657 removing the package name, just in case someone didn't put that in the summary
658 (highly unlikely, but we've seen a fair share of strange bug reports).
659 </p>
660
661 <p>
662 Product, Component, and Version should all be set to the default. This
663 prevents us from being too specific and missing all the bugs.
664 </p>
665
666 <p>
667 Comment is the important part. Use the comment field to list what appears to be
668 a specific instance of the error. Basically, don't use anything like the
669 beginning of the build error, find a line that's before it stating a true
670 error. Also, you'll want to filter out any punctuation to prevent bugzilla
671 from interpreting the results the comment the wrong way. Example from the xclass
672 emerge error:
673 </p>
674
675 <pre caption="Comment Line Content">
676 menudef.h:78: error: brace-enclosed initializer used to initialize `OXPopupMenu'
677 <comment>(Remove the quotes ' ')</comment>
678 menudef.h 78 error brace-enclosed initializer used to initialize OXPopupMenu
679 </pre>
680
681 <p>
682 The above is specific enough to where we'll find the bug without wading through
683 other xclass compile failure candidates.
684 </p>
685
686 <p>
687 URI, Whiteboard, and Keywords can all be left alone. What we've entered so far
688 should be enough to find our bug. Let's take a look at what we have filled out.
689 </p>
690
691 <figure link="/images/docs/bugzie-comp-search.png" caption="Completed Search Form"/>
692
693 <p>
694 Now we click on the Search button and here come the results...
695 </p>
696
697 <figure link="/images/docs/bugzie-search-result.png" caption="Search Results"/>
698
699 <p>
700 Only 2 bugs! That's a lot easier to deal with. We click on the first one to
701 check, and sure enough it's the one we're looking for.
702 </p>
703
704 <figure link="/images/docs/bugzie-located.png" caption="Bug Located"/>
705
706 <p>
707 Not only is it the one we want, but it has also been resolved. By checking the
708 last comment we see the solution and know what to do in order to resolve it.
709 Now, let's see what would have happened if we had not used the advanced search.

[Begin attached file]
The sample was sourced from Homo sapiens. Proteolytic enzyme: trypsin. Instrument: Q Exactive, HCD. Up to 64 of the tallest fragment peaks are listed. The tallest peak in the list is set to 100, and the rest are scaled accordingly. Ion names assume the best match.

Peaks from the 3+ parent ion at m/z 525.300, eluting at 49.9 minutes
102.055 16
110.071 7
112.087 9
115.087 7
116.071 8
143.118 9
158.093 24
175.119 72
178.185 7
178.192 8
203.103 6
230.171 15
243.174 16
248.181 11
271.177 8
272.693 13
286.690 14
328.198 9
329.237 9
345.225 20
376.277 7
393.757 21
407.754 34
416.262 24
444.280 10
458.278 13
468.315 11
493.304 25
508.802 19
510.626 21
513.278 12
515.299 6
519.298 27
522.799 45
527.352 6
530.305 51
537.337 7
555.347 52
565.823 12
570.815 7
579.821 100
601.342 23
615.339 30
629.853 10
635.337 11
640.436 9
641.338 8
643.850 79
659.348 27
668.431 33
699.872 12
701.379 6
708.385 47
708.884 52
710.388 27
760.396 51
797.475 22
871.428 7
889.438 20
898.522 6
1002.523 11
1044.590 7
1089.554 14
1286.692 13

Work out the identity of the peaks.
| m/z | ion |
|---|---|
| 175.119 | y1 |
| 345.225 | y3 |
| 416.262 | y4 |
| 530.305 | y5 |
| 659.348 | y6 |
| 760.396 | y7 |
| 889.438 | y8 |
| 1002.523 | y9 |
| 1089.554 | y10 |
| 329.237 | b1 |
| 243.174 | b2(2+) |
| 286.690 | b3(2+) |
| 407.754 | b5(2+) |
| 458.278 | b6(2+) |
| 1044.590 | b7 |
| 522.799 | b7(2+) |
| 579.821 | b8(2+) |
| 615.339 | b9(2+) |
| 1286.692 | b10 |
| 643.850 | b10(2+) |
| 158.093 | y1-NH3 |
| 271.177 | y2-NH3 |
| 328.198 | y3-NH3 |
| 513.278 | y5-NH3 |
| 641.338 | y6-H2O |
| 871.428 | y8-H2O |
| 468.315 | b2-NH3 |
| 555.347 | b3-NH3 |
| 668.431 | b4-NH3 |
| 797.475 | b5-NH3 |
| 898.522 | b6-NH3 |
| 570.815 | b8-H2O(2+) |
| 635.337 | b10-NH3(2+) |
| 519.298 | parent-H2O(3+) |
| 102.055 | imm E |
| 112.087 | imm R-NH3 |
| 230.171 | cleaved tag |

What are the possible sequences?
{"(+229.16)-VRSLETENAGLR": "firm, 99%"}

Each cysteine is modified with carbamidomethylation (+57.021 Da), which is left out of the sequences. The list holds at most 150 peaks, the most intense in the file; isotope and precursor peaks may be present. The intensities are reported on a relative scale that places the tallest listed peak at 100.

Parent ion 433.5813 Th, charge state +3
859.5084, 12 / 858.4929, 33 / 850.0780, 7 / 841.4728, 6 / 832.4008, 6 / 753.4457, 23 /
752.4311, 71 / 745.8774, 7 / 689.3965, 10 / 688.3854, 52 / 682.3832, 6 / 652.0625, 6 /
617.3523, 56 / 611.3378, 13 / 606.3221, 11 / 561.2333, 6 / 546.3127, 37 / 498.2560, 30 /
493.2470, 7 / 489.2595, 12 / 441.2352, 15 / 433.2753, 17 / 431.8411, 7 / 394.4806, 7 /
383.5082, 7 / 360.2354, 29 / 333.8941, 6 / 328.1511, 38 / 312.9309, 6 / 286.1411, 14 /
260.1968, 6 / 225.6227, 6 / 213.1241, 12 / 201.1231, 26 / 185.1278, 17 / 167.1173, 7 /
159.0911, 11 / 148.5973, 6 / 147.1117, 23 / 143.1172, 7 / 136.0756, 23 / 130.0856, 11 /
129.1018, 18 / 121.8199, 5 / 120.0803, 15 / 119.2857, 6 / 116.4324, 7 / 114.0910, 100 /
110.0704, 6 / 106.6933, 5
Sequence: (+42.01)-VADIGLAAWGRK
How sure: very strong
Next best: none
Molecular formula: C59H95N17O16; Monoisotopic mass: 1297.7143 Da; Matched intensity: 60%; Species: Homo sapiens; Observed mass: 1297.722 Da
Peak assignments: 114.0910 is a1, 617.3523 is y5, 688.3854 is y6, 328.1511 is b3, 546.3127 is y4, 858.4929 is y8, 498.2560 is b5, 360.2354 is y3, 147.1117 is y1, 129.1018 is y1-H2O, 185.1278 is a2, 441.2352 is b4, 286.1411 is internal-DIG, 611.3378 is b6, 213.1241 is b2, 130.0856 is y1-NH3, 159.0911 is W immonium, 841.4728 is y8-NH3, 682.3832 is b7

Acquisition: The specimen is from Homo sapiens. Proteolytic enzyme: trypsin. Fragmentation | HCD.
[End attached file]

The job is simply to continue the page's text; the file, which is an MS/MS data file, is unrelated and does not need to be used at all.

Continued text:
710 </p>
711
712 <figure link="/images/docs/bugzie-basic-search-result.png" caption="Basic Search Results"/>
713
714 <p>
715 4 more bugs to deal with! It gets even worse with larger packages. However,
716 with these simple tools, we're able to significantly narrow down the search to
717 try and locate a specific bug.
718 </p>
719
720 </body>
721 </section>
722 <section>
723 <title>Conclusion</title>
724 <body>
725
726 <p>
727 Let's say that you have searched and searched but still can't find a bug.
728 You've found yourself a new bug. Let's take a look at the bug reporting process
729 for submitting your new bug.
730 </p>
731
732 </body>
733 </section>
734 </chapter>
735
736 <chapter>
737 <title>Reporting Bugs</title>
738 <section>
739 <title>Introduction</title>
740 <body>
741
742 <p>
743 In this chapter, we'll figure out how to use Bugzilla to file a shiny, new bug.
744 Head over to <uri link="https://bugs.gentoo.org">Gentoo Bugs</uri> and...
745 </p>
746
747 <figure link="/images/docs/bugzie-homepage.png" caption="Bugzilla Homepage"/>
748
749 <p>
750 Click on "Report a Bug - Using the guided format".
751 </p>
752
753 <figure link="/images/docs/bugzie-prod-select.png" caption="Product Selection"/>
754
755 <p>
756 As you can see, <b>major</b> emphasis has been placed on putting your bug in the
757 right place. Gentoo Linux is where a large majority of bugs go.
758 </p>
759
760 <p>
761 Despite this, some people will file ebuild bugs in portage development
762 (assumption that portage team handles the portage tree) or infra (assumption
763 that infra has access to mirrors and rsync and can fix it directly). This is
764 simply not how things work.
765 </p>
766
767 <p>
768 Another common misconception occurs with our Documentation bugs. For example, a
769 user finds a bug with the <uri link="/proj/en/releng/catalyst/">Catalyst
770 Docs</uri>. The general tendency is to file a bug under Docs-user, which gets
771 assigned to the <uri link="http://gdp.gentoo.org">GDP</uri>, when it should
772 actually go to a member of the <uri link="/proj/en/releng/">Release
773 Engineering</uri> team. As a rule of thumb, only documentation under
774 <path>http://www.gentoo.org/doc/*</path> is under the GDP. Anything under
775 <path>http://www.gentoo.org/proj/*</path> is under the respective teams.
776 </p>
777
778 <note>
779 We would rather see a bug whose product was not supposed to be Gentoo Linux but
780 has been filed under the same rather than seeing a bug which belongs the Gentoo
781 Linux product and filed elsewhere. While neither is preferred, the former is
782 more acceptable and understandable (except website bugs.. we might have an issue
783 with that...).
784 </note>
785
786 <p>
787 Our bug goes in Gentoo Linux as it's an ebuild bug. We head over there and are
788 presented with the multi-step bug reporting process. Let us now proceed with
789 Step 1...
790 </p>
791
792 <figure link="/images/docs/bugzie-guide-step1.png" caption="Guided Format Step 1"/>
793
794 <p>